Revocation means to cancel the will. There can be no revocation of a will on the basis that the testator must be presumed to have an intention to revoke the will in the light of the altered circumstances. A will may be revoked in one of the following three ways:
1. A subsequent will or codicil: A codicil is a document subsequent to a will which can augment or reduce or revoke the earlier will. Revocation here can be express or implied. Express revocation is ususally the case as in wills, there is a standard revocation clause which says "This is my last will and testament. I revoke all former wills". Implied revocation occurs when there is a subsequent will but the former has not been expressly revoked, thus, where there are inconsistent provisions in the first will are revoked. Where there are two wills which are not in conflict, the two wills can stand side by side.
2. By destruction with an intention to revoke the will by the testator or by some person in the presence of the testator and by his direction. The following three requirements must be met and concurrently present: a. act of destruction, such as 'burning, tearing or otherwise destroying'. The mere cancellation of a will does not amount to an act of destruction; b. The destruction must be made by the testator or by some one at his direction and in his presence; and c. an intention to revoke -" animus revocandi". Where destruction of the will took place accidentally, the will is not revoked as there is no intention to revoke. If any of the three are not present there is no revocation. The will may still be proved by oral evidence, that is, someone recalling the contents or by means of a copy of the will.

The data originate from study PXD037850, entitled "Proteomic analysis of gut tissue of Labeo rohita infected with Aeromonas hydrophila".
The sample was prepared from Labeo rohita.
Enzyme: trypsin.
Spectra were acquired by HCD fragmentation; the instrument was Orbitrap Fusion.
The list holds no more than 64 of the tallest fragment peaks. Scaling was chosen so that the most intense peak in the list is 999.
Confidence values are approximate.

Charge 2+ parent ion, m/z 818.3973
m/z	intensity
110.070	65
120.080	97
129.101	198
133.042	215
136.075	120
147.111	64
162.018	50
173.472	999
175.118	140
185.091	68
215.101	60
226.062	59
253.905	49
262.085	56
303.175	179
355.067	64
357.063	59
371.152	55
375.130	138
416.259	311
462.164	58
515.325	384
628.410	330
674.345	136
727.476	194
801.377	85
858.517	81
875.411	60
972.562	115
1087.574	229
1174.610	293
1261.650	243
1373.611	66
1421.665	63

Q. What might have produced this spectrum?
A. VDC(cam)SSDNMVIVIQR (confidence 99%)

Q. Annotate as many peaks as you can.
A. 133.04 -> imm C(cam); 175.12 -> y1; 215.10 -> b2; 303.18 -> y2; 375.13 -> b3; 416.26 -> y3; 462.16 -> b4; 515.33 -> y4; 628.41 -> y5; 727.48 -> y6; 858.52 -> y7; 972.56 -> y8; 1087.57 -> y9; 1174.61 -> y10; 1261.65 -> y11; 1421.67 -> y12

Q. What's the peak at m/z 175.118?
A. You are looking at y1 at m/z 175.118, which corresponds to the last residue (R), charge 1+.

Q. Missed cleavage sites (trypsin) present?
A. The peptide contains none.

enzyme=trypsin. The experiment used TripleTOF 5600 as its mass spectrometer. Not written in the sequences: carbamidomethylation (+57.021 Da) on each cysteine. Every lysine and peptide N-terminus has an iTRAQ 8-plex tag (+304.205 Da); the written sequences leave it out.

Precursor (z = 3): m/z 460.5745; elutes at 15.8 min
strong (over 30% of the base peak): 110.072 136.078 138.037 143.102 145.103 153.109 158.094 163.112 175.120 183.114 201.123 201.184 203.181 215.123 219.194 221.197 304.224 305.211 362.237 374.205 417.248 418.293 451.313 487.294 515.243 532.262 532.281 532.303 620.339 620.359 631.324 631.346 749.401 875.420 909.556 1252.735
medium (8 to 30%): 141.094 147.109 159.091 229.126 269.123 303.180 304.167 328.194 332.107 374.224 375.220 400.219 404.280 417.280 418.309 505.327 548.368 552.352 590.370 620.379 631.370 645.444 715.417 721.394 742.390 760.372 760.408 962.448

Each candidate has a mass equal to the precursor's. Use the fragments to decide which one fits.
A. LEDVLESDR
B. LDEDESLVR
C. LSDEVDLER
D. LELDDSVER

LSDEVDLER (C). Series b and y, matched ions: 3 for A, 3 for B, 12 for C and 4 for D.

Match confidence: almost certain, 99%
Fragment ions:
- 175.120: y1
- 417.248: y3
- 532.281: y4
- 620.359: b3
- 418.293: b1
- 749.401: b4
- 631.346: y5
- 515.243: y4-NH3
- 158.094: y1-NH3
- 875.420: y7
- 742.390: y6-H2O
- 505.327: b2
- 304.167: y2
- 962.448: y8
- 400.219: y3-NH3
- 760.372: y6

3. By subsequent marriage. Where a person marries subsequent to his drawing up of a will, this will is revoked upon the marriage. 4. There is a fourth which does not occur by virtue of the Wills Act but at law. Where the Testator revoked a previous will in contemplation of making a second will and fails to do this, the courts will hold that the revocation of the first will as unrevoked. The ultimate guide is the intention of the testator.